Like most kids, I played more than one position. My dad was not only careful; he could also be creative. When I was little and we were living in Anaheim, Calif., we built a batting cage in our backyard. One day, we took a drive to the fishing docks in Newport to look for old nets from the commercial fishing boats. We found some with holes that the captain was willing to sell. We took them home and got some two-by-fours and built what we called a cage.
We eventually moved to a small town in Central California. I was skinny and awkward and painfully shy. But being a very good athlete made that stuff disappear. My Little League team went 15-0. My coach was a good man named Burl Hyde. My dad wanted to make sure I played under a good coach, so when we moved there, I guess he made some calls. Next thing I know, my dad tells me we are going down the street and having a catch with this guy. We had a catch, and I do remember a big grin from both of them.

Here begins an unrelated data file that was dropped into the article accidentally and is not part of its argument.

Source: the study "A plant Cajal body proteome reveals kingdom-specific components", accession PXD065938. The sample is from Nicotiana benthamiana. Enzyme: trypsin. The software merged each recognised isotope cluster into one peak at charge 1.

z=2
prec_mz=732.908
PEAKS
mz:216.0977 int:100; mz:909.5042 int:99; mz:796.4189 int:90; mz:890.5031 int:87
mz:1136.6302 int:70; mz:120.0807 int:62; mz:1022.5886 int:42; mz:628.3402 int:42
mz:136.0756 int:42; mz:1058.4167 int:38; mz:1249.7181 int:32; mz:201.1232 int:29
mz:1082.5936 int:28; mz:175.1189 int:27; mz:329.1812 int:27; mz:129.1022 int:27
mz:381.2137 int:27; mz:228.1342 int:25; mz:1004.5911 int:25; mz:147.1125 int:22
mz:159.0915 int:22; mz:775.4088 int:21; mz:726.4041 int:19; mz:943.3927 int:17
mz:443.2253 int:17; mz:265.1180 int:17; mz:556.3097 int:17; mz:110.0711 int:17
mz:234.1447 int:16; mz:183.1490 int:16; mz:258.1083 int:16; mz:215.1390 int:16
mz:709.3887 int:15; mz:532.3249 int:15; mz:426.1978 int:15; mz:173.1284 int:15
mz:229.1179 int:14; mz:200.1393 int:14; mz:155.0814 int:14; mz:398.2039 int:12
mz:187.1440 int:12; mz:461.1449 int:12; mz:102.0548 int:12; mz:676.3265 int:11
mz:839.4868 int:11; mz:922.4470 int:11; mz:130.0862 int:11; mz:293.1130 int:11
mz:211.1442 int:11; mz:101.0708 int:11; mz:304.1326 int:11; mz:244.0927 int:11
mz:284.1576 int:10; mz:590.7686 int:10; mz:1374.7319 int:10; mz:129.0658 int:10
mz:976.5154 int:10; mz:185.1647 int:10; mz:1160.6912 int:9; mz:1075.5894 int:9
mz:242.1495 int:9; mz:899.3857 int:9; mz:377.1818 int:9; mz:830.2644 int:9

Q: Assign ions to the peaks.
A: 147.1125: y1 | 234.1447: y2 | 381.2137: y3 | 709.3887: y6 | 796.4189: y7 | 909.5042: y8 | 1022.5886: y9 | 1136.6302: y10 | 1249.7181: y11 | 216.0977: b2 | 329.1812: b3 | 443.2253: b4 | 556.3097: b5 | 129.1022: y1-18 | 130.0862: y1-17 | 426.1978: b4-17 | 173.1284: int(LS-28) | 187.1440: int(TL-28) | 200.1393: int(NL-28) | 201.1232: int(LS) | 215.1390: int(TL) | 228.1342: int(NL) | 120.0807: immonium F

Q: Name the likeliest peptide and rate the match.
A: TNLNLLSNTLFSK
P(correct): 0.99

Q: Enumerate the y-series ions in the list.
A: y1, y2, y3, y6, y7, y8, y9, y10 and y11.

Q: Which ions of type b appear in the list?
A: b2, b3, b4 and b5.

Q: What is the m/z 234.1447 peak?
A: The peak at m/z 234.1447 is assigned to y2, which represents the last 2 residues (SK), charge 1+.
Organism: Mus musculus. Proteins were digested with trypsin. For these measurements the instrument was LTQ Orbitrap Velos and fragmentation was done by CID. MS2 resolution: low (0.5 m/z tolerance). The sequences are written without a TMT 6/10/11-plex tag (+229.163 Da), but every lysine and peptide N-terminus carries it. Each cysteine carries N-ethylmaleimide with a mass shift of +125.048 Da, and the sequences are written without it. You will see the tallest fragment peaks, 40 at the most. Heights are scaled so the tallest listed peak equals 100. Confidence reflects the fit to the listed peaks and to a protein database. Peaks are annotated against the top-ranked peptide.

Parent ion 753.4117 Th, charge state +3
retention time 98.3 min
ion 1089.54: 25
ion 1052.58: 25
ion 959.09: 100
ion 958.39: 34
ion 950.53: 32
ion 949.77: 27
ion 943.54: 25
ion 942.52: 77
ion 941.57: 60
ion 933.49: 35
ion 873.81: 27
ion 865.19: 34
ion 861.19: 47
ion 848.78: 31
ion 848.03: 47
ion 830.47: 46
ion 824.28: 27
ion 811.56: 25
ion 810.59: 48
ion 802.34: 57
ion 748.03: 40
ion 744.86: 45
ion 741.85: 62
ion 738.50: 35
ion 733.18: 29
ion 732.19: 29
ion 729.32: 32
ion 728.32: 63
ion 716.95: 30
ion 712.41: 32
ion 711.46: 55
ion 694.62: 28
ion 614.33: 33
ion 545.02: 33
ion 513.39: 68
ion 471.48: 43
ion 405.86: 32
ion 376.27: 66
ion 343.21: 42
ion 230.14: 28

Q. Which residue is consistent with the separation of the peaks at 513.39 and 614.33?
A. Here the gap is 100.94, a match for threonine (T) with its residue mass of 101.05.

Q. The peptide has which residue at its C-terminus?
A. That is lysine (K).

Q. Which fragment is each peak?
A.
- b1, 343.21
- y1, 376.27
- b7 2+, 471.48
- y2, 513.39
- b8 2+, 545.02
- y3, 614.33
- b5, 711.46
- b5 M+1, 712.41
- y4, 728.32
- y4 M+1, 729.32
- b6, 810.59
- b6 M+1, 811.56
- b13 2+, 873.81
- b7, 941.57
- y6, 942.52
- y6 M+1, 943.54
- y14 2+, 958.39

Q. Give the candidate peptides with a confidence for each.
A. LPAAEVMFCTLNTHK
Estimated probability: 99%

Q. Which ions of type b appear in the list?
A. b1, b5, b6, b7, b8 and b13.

I was soon on the Red Legs of the local Little League. They were the best team in town every year, I came to find out. I started to sleep in my uniform. I couldn't be late, and I had to leave time to throw up. Nerves. I played first base, center field and pitcher. I hit around .400 and threw hard.
In high school, my dad told the coach I would pitch only once a week. It never sat well with the coach, and he paid me back by telling the scouts who came to watch me that my arm was always sore. Hey, in a way, he was telling the truth. But trying to kill a kid's career before it could get started? Out of spite? Not cool. So if my arm was bad, the coach was worse. Anyway, surprise, no one drafted me after high school. So I went to junior college in town. I was, at least to start, the first baseman. But in one game, our best pitcher struggled, and the coach told me to warm up. I got ready and came in. There were runners on first and second. I walked the first guy. Overthrowing. I tried to calm this left arm of mine. Then I punched out the next three with gas.